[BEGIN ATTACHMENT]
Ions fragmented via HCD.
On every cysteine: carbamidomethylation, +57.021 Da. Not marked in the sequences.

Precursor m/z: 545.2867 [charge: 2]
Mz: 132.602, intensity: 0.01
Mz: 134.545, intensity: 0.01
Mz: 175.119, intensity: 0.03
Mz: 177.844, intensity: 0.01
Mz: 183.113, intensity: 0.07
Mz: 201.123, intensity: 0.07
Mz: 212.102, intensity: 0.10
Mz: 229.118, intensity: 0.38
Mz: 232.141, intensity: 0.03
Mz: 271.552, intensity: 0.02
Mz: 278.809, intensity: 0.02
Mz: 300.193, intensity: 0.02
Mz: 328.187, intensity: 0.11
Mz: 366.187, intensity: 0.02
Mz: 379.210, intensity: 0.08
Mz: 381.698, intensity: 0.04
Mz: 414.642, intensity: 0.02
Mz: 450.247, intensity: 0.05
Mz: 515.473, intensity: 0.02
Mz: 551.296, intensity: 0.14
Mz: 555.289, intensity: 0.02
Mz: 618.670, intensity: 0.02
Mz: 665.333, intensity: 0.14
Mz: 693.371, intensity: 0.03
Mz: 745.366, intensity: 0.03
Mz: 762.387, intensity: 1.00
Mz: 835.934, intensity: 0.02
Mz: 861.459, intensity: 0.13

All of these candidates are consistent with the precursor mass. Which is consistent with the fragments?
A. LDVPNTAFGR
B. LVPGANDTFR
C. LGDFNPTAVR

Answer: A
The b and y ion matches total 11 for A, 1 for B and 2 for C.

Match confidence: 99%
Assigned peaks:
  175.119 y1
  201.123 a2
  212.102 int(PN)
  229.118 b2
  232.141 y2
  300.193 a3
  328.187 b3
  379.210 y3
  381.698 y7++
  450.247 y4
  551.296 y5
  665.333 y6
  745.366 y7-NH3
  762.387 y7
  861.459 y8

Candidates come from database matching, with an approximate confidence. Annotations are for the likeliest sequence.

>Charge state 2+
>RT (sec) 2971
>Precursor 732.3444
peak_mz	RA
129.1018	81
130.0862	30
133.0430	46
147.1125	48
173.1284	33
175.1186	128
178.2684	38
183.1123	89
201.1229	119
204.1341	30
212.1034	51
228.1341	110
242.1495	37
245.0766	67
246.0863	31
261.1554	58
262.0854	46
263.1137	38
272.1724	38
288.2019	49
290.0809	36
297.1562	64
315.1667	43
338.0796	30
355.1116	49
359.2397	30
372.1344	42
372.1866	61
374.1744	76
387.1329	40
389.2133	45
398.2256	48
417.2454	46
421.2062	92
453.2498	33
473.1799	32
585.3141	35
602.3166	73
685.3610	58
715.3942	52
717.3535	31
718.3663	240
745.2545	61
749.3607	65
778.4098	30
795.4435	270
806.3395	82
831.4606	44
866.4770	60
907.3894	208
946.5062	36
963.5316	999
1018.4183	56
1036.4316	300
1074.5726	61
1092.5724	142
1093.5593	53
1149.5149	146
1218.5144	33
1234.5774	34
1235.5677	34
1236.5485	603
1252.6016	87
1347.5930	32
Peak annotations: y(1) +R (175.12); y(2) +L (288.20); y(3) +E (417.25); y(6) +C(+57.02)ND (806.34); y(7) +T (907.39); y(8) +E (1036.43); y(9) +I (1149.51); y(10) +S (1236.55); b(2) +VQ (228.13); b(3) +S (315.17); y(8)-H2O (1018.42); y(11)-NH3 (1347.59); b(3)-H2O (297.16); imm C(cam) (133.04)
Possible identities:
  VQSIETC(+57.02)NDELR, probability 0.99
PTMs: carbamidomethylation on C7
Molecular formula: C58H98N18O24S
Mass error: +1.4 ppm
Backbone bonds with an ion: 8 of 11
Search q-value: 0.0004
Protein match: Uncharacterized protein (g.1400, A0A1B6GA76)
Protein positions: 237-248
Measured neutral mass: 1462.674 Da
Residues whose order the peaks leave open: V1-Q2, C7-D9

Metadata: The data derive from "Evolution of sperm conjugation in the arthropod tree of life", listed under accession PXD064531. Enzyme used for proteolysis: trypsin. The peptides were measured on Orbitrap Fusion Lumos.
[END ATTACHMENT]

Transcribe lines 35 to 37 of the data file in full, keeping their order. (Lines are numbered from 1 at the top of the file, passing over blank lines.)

C. LGDFNPTAVR

Answer: A
The b and y ion matches total 11 for A, 1 for B and 2 for C.